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Plastic Processes Can Protect Business

 Many consumer products are produced in China nowadays.

 

Many consumer products are produced in China nowadays. So far, at least with regard to the U.S. auto market, the number of components being made by Chinese companies is comparatively low. Still, there has been some public discussion by OEMs with regard to their pricing expectations. And the word “China” has been used in that discussion. Which leads one to think that if suppliers, in particular, are going to be interested in protecting and maintaining their business, then perhaps they could learn a thing or two from the consumer products companies that continue to produce products in the U.S.

According to Barr Klaus, vice president-Technology, Milacron Plastics Technology Group (Batavia, OH), there are several trends that are going on in the world of consumer goods manufacturing that have direct applicability to automotive—and, yes, some companies are already embracing them in their efforts to increase productivity and reduce costs.

Done In Two. One of these is to use equipment that permits two-component molding. It’s sometimes referred to as “over molding.” Essentially, there is a single machine that has a tool set that contains two molds. In the first mold, there is a given material injected. That part is then indexed into the second mold. There is a second injection made of another material over that first step. So when the mold is opened again, a finished part is ejected. (Of course, after the first cycle, this is a case wherein each time the clamp opens, a finished part is ejected.) Did you ever pay attention to the manual toothbrushes with the elaborate handles? Chances are, they were produced with this over molding process. Not only does this two-component molding process facilitate color changes, but it is also possible to mold in different components. In addition, there is the possibility of achieving significant material cost savings by using a less expensive material for the core of a part, then over molding a more expensive material. According to Klaus, they have supplied equipment to an agricultural equipment manufacturer that is using over molding for a steering wheel. In this instance, the outer material—the user interface—is different from the core. First the skin is injected, then the core follows.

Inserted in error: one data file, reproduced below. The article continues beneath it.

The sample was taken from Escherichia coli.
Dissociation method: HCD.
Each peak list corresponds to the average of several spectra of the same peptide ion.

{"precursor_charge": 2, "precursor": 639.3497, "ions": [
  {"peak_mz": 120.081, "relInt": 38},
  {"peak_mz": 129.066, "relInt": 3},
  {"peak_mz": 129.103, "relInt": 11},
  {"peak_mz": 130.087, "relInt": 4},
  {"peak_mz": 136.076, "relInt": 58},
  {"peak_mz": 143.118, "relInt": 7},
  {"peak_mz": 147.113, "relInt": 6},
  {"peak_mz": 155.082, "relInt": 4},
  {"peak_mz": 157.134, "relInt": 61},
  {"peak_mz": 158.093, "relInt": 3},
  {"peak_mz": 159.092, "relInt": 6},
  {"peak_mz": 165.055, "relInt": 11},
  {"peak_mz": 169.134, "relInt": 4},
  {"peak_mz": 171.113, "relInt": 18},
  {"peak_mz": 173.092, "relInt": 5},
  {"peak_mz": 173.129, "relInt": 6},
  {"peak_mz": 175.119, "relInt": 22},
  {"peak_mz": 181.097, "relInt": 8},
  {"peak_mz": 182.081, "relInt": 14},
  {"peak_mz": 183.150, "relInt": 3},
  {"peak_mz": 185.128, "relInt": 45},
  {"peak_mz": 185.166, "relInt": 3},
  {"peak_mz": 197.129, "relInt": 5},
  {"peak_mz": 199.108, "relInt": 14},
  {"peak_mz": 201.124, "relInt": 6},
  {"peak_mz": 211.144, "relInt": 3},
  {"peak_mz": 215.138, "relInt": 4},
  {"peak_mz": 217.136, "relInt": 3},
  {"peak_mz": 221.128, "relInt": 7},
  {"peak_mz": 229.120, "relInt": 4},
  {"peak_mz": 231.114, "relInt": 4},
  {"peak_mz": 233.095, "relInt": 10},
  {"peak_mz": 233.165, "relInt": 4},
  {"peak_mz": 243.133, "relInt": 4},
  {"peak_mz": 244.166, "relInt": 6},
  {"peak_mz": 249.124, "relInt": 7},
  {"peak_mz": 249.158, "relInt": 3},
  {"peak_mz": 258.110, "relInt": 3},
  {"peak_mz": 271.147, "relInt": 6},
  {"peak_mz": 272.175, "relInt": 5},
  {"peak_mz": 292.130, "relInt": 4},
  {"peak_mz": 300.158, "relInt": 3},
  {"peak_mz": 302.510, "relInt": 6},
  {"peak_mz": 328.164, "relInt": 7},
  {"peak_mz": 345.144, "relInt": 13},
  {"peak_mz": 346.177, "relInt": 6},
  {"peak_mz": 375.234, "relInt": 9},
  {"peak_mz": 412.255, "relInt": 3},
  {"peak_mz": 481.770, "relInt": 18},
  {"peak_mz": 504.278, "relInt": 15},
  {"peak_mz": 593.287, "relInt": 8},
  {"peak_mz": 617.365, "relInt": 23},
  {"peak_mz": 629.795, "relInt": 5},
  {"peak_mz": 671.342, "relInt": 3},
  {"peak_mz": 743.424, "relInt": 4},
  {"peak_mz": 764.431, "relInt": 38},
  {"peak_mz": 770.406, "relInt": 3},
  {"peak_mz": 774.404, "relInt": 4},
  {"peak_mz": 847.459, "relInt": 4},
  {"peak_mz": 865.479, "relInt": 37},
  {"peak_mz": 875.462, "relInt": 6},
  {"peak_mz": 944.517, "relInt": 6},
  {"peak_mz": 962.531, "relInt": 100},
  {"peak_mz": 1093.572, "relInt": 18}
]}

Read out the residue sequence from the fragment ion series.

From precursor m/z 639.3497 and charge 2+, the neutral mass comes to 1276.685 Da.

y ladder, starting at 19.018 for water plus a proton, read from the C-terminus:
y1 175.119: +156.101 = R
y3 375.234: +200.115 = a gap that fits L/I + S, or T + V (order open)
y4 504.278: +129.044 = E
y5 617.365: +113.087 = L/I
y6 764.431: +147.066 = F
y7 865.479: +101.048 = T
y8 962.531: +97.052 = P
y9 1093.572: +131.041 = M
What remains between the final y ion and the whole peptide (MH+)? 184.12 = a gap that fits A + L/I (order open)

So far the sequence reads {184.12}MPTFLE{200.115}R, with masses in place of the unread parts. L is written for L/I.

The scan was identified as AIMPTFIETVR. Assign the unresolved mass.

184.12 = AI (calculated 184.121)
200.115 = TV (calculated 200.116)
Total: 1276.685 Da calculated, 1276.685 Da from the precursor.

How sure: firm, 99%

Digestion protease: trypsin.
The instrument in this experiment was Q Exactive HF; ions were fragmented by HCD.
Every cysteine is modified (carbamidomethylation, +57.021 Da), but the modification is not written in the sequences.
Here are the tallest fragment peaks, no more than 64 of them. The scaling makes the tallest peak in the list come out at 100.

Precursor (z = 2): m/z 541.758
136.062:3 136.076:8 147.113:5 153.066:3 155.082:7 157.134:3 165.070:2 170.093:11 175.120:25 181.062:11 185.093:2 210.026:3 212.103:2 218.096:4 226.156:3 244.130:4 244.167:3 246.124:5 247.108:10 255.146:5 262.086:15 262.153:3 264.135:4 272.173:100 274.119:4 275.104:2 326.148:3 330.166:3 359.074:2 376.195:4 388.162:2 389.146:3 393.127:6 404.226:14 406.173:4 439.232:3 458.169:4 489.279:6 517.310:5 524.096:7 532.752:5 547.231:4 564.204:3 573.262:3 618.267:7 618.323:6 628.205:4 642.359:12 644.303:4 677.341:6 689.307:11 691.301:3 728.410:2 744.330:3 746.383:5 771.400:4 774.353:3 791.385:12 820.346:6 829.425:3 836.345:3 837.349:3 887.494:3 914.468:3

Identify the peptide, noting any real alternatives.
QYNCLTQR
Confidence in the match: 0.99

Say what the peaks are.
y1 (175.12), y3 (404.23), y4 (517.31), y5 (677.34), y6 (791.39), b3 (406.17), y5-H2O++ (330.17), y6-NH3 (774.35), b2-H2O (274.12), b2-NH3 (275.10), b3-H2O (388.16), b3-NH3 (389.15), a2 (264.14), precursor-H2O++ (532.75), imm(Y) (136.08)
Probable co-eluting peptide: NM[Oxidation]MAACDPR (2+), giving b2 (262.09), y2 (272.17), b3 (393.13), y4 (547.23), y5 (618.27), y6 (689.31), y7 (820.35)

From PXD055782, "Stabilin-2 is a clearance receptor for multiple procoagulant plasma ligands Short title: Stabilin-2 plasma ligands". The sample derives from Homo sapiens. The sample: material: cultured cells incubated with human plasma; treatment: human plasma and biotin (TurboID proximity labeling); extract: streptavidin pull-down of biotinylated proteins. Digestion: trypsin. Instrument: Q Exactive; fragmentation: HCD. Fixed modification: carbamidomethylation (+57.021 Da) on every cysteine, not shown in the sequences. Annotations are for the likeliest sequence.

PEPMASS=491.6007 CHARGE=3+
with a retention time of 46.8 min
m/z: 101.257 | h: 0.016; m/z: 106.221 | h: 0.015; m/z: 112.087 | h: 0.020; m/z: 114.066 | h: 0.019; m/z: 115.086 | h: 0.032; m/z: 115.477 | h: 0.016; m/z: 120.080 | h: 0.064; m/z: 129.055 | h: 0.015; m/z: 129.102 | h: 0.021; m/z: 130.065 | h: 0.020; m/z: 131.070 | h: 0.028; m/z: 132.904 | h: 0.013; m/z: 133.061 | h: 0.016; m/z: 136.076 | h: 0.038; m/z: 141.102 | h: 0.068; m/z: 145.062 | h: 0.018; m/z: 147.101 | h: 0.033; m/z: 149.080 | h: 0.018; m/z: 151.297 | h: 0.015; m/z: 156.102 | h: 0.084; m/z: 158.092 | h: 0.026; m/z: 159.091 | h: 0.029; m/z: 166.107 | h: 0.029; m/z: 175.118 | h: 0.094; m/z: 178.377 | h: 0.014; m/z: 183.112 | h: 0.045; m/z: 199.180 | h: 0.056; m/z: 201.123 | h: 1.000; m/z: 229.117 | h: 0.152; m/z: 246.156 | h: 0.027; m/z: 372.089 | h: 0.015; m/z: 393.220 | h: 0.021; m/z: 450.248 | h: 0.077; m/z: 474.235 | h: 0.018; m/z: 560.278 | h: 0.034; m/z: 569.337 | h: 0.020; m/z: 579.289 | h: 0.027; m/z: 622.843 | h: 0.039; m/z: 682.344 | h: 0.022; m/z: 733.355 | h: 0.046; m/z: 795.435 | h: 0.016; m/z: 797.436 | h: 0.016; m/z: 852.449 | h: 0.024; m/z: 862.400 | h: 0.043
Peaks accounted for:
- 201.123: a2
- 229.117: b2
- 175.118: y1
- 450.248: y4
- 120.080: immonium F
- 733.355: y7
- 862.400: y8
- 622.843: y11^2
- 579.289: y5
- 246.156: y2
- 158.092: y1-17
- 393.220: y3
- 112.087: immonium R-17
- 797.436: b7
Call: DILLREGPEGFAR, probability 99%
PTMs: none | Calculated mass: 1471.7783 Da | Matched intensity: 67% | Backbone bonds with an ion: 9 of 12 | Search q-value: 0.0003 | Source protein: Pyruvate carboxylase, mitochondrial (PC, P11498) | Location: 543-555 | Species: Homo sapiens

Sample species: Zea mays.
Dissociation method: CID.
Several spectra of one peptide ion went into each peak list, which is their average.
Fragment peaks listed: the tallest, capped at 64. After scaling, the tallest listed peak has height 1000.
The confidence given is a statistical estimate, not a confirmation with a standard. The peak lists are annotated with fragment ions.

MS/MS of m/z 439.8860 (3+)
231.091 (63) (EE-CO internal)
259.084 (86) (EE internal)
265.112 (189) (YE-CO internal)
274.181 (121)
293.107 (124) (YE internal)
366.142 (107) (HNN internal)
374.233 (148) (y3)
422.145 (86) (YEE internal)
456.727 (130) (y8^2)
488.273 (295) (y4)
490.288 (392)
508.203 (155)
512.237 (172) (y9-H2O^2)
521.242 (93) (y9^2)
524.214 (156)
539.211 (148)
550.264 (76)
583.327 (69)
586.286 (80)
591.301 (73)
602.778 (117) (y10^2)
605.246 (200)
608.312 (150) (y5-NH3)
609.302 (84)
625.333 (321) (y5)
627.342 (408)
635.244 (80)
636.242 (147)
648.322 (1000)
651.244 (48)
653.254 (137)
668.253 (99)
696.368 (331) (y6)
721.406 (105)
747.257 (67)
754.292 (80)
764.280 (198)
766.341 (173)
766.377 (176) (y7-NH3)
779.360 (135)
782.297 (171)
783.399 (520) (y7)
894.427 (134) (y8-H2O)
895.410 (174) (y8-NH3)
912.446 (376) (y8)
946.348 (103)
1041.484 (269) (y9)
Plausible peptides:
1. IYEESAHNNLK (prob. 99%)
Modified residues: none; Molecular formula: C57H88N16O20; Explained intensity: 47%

According to Klaus, there are several advantages to this process. For one thing, there is the issue of floor space: This equipment is comparable in size to machines that perform a single injection process. Yet the productivity is measurably greater. There is savings in handling. Instead of having to move a part from one machine to another, this is simply a case of transferring parts within the machine. There are also benefits with regard to inventory: This simplifies things greatly because there is what’s known in the lean manufacturing world as “one-piece flow.”

An area where there has been significant attention of late with regard to this process is in moving the part from cavity 1 to cavity 2. Apparently, the early versions made use of a rotary turntable but the configuration was such that in order to rotate the tools, there was a large swing requirement, one that meant, for example, that a component that could be made with a 500-ton machine had to be made on a 1,000-ton machine because it had a platen with a sufficient size. This disadvantage has been overcome in a variety of ways, such as mounting the tools in a stack configuration so that when the clamp is open, the rotation is perpendicular to the centerline of the machine. In this setup, there are four faces to the rotary cube, which means that on the two faces that aren’t used for the injection process other operations (e.g., adding labels, cooling) can be performed, thereby reducing cycle time. Another approach is using a robot that removes the part from one mold and places it in another.

Stacking Up. Another process that is getting more attention is a process that’s been used for some 30 years in the production of things like coffee can lids. This involves multiple parting lines, stacking molds within a machine. According to Klaus, back when this coffee lid application was initiated, it was determined that it was possible to make 16 lids (two molds) with about the same amount of clamp force required for eight lids (one mold). (The difference was on the order of about 10 to 15%.) But it is important to note a characteristic of the parts in question: Comparatively flat.

Klaus suggests that while parts including door panels (assuming that there isn’t a great deal of curvature involved) could be handled, parts with greater curvature, such as instrument panels, would be more difficult, because of both the stack height and the weight of the tools (it would probably require a special machine).

While it is common to think of automotive being a place where the volumes are comparatively high, Klaus points out that when you take into account variations between companies as well as variations within a company’s models, compared to the production of some items—like DVD packages—the volumes aren’t as high, so while the expense for special tooling can be readily cost-justified by some consumer products companies, that may not be the case for auto component suppliers.